Tuesday, October 5, 2010

Reading Up – Choices, Choices, Choices… and Responsibilities

 When it comes to reading up, I find that tweens often look up to their older peers for guidance. At this stage, they can't wait until "tomorrow" and want to grow up fast to be able to do what everyone else is doing. I believe it is the same case with reading… even if some of the content goes right over their heads. If a book becomes popular and it happens to be for an older audience, tweens will still clamor to get it and read it in order to be seen as "cool" by their peers – great examples are Harry Potter and Twilight. These books may have messages that require a more developed brain to understand and be able to see what the author was writing in between the lines. Many of the topics that are considered unsuitable contain sex, substance use, violence, and language… but in a way, it is up to the reader to decide whether they feel comfortable reading it. I know there are readers that will just read right through and not even notice the harshness of what they just read because they are more interested in the story or they don't think about how something is inappropriate.

This leads me to an article about realistic fiction – which is a genre that deals with stories that take place in modern time and with characters that experience events that could really happen. Books deal with self-realization, problems, and tolerance among other topics.

In the article by Younker and Webb (2005), the authors focus on the lack of a fair representation of realistic fiction that deals with minorities. The authors find it unfair that many minorities are misrepresented and often labeled as criminals simply because so many books focus on reinforcing stereotypes. The article is about trying to encourage authors and publishers to refrain from incorrectly portraying minorities, thus creating stereotypes. I found that the data presented showed that the books were inaccurate when they portrayed a character from a minority as a drug dealer or trouble maker and I found that troubling. If tweens are to be represented fairly, then it should be made sure that minorities are represented accurately and not in some way that doesn't encourage tweens to grow into well rounded adults.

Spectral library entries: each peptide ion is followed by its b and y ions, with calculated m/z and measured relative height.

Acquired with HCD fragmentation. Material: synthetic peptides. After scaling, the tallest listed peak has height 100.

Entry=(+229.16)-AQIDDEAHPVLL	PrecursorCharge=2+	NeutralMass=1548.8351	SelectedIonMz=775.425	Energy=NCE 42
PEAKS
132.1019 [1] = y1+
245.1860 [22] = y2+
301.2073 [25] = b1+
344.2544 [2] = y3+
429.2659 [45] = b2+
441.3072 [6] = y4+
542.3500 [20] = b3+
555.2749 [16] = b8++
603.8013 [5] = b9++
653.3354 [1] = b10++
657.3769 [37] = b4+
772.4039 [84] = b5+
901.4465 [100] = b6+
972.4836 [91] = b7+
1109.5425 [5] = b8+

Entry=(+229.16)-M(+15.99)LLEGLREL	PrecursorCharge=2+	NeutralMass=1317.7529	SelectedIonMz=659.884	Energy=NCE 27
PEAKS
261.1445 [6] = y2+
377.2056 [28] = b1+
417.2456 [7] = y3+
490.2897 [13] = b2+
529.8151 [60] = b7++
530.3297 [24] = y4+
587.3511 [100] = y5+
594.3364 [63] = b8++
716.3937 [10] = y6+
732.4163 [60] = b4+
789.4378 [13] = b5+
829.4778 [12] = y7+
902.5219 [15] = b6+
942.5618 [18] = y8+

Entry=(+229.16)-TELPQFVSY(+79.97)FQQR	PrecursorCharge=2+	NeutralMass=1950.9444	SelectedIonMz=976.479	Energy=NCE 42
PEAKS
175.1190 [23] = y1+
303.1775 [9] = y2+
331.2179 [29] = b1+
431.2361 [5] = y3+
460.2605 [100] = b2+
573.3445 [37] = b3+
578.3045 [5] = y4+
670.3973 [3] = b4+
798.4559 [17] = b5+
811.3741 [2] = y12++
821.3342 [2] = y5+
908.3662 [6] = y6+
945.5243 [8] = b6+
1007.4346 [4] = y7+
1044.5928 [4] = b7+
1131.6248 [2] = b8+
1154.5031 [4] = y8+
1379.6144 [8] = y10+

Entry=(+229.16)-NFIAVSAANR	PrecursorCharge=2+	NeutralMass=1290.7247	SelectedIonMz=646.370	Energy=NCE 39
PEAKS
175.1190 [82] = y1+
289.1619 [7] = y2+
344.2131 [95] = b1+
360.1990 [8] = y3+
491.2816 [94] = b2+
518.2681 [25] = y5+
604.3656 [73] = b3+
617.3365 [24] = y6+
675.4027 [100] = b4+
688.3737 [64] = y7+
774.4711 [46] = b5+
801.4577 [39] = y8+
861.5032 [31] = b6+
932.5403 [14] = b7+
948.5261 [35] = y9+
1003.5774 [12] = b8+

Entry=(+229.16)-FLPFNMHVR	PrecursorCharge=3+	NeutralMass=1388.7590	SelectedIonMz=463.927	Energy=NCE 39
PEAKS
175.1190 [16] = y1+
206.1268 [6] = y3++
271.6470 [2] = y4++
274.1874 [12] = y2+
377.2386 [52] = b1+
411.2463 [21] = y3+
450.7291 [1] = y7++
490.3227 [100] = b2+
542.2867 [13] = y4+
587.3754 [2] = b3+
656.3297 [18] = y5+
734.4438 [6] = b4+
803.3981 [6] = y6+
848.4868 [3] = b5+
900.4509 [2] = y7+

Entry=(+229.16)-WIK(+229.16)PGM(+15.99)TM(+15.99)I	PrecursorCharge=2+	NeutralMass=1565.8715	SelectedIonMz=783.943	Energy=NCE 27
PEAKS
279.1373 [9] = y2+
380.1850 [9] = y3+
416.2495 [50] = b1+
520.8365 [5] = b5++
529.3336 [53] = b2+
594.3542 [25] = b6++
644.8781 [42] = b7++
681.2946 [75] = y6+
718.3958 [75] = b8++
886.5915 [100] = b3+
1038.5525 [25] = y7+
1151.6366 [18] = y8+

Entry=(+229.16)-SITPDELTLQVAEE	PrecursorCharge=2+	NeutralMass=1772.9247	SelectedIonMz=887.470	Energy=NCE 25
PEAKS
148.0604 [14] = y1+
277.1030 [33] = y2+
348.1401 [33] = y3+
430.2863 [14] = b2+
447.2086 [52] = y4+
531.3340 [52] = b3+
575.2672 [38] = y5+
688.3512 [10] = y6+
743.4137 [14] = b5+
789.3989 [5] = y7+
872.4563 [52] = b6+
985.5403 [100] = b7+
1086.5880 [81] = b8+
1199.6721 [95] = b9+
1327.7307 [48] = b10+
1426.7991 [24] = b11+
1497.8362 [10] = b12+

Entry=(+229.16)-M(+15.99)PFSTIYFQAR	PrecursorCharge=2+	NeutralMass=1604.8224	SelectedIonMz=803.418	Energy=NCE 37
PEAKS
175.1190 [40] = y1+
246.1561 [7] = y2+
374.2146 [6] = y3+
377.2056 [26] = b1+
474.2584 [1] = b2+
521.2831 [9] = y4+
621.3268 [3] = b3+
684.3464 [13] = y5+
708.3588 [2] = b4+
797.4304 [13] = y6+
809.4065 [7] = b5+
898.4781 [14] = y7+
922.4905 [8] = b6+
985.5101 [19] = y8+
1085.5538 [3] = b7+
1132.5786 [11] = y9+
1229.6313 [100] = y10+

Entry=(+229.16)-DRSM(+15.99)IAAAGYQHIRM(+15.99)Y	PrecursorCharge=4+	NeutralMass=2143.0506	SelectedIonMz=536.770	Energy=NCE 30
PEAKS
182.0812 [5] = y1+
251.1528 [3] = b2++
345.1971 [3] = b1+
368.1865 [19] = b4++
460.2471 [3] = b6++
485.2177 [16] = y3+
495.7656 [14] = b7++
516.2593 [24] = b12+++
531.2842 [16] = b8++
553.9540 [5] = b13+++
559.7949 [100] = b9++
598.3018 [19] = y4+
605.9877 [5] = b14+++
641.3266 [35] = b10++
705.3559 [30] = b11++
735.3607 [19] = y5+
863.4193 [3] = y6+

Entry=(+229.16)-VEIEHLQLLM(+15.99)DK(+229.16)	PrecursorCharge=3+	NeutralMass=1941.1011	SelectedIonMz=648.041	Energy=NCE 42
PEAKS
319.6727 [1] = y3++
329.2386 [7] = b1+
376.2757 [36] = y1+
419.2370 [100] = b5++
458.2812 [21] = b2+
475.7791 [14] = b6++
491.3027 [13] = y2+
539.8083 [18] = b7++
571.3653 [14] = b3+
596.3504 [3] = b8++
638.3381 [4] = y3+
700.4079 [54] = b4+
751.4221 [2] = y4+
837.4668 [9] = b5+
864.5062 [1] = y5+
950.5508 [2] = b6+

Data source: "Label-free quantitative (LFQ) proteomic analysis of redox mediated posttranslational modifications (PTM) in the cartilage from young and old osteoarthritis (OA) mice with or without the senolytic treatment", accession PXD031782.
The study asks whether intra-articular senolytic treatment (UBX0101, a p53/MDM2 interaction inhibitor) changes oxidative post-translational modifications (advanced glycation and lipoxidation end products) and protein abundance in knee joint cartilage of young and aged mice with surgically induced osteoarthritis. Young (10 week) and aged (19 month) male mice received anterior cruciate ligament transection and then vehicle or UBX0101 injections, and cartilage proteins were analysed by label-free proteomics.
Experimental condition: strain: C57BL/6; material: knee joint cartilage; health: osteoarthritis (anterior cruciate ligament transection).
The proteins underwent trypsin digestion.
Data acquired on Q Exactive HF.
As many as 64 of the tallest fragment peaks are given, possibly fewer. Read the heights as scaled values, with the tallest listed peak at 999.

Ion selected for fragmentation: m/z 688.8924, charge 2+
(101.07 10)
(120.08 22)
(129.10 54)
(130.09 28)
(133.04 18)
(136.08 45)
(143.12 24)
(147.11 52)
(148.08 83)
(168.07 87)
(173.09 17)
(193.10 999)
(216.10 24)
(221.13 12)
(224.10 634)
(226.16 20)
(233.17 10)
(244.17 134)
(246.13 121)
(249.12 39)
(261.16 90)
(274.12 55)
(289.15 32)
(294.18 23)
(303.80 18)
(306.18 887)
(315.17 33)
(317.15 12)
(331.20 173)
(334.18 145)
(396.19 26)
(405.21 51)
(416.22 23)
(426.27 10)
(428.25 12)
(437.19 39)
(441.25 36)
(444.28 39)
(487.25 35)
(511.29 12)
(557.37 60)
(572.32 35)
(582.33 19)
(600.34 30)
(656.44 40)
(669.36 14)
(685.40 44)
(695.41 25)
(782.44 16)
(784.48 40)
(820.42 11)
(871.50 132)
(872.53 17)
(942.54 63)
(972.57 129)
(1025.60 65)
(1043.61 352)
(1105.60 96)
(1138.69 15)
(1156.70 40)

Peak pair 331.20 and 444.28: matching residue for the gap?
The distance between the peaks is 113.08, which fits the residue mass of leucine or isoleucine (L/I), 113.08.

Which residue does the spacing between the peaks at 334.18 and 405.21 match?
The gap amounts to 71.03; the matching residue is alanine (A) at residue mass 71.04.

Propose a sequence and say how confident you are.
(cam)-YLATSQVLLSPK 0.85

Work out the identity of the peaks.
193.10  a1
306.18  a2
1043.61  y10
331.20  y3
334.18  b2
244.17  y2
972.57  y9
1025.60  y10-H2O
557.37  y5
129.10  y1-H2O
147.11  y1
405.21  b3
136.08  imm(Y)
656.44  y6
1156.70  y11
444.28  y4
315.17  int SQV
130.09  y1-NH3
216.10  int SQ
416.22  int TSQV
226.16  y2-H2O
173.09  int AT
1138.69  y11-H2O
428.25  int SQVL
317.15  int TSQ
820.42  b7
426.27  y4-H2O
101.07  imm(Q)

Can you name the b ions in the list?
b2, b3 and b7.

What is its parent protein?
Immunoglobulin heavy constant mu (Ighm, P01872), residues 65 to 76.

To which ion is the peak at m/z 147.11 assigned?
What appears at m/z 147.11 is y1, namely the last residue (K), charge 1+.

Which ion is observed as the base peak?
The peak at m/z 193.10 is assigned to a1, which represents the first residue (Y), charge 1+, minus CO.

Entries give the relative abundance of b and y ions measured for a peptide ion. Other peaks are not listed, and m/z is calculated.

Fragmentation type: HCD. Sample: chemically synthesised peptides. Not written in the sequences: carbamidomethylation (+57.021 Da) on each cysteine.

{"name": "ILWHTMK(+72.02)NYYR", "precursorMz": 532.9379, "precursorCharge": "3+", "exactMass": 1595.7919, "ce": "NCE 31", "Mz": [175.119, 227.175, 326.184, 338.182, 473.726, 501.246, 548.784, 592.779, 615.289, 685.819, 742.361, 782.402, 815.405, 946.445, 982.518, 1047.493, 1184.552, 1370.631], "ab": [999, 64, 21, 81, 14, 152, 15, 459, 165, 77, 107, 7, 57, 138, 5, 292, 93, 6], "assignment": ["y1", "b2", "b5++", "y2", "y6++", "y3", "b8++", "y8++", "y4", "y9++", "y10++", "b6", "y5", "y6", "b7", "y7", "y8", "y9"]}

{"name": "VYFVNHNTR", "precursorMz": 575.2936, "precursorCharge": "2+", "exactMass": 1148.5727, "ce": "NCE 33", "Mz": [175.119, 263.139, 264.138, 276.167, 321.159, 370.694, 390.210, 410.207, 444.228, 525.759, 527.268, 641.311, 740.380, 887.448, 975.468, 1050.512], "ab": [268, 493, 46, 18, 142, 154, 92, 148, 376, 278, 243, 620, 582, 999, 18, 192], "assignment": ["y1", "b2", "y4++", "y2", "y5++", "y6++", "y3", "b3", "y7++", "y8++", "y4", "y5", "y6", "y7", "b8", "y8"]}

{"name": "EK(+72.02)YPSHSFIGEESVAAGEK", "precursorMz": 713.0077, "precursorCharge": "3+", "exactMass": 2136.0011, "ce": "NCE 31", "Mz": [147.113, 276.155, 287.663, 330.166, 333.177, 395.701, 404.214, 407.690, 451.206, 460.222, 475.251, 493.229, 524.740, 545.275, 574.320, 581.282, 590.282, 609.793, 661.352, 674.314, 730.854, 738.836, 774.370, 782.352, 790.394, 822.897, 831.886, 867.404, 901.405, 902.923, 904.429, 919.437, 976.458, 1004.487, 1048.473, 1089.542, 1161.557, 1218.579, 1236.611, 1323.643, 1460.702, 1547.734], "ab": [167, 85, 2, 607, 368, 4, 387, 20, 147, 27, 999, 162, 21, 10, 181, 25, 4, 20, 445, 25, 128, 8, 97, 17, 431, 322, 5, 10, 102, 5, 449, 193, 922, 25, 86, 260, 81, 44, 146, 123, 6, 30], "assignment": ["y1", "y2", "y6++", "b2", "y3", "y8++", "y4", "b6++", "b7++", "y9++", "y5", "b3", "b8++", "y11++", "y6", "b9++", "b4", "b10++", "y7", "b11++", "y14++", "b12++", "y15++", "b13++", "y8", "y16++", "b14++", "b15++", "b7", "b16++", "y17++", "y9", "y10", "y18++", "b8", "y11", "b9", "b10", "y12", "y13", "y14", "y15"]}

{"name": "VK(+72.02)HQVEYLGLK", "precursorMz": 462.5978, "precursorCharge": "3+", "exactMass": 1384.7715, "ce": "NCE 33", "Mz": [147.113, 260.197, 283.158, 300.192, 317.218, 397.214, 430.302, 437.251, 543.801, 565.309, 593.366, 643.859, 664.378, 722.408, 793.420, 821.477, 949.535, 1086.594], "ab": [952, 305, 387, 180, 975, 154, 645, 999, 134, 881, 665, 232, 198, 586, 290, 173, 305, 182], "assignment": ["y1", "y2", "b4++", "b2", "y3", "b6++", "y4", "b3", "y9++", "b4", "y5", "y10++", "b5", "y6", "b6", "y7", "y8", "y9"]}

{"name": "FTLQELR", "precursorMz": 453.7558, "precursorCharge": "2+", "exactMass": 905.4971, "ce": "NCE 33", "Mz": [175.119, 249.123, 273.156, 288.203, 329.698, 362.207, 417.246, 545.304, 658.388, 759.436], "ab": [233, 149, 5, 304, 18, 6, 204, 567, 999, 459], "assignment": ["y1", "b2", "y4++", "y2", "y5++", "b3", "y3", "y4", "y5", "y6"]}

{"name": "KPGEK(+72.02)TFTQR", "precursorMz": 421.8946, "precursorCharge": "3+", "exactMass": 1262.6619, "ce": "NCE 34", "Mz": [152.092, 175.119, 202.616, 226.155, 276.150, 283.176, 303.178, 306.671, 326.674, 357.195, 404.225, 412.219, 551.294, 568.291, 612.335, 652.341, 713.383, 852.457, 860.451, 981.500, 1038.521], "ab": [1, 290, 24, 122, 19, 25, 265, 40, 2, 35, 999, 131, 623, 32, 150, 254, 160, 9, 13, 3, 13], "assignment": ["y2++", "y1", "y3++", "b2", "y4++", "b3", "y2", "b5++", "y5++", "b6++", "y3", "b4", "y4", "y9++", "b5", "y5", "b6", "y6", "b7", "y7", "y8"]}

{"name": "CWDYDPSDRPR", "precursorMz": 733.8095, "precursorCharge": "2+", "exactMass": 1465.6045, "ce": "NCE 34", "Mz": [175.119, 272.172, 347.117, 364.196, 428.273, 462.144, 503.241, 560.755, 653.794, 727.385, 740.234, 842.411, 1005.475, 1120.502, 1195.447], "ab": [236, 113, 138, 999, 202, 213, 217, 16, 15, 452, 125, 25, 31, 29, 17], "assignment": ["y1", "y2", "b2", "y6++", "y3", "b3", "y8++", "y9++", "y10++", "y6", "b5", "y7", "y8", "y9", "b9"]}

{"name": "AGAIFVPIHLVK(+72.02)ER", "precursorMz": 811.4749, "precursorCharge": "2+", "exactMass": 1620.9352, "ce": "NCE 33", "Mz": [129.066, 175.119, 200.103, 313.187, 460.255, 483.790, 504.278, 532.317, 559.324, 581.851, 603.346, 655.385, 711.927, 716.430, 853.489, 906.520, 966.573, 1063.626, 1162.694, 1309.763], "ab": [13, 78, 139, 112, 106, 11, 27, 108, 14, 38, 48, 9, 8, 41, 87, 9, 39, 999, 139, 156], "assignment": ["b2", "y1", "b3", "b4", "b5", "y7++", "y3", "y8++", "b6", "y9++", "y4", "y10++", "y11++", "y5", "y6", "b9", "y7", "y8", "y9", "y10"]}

As librarians, it is up to us to create a collection that supports the members of our community, but how are we to do that when what is available is inaccurate? If these are the titles available, and tweens are looking to read up, then of course they're going to find the content a little more on the darker side of things. I think that creating standards in what is acceptable, not in the content itself, but the quality and representation of that content, is what we should be trying to do. I don't think this is censorship because again, it is not about omitting a book about teens getting in a bad situation, just making sure that there isn't a minority that is being incorrectly represented, when there is a better book available out there with a similar subject, just with a more fair outlook.

Younker, J., & Webb, S. (2005). Mind the Gap: What's missing in realistic teen fiction about minorities. Voice of Youth Advocates, 28(3), 197-201. Retrieved from Library Lit & Inf Full Text database at Persistent URL: http://vnweb.hwwilsonweb.com/hww/jumpstart.jhtml?recid=0bc05f7a67b1790e4741fae46b91d0b7f692a3af08f1d2bcbd8ee55ab4e909b9d3ec759df678c273&fmt=P

Younker, J. M., et. al., Mind the Gap: What's Missing in Realistic Teen Fiction About Minorities [Bibliographical essay]. Voice of Youth Advocates v. 28 no. 3 (August 2005) p. 197-201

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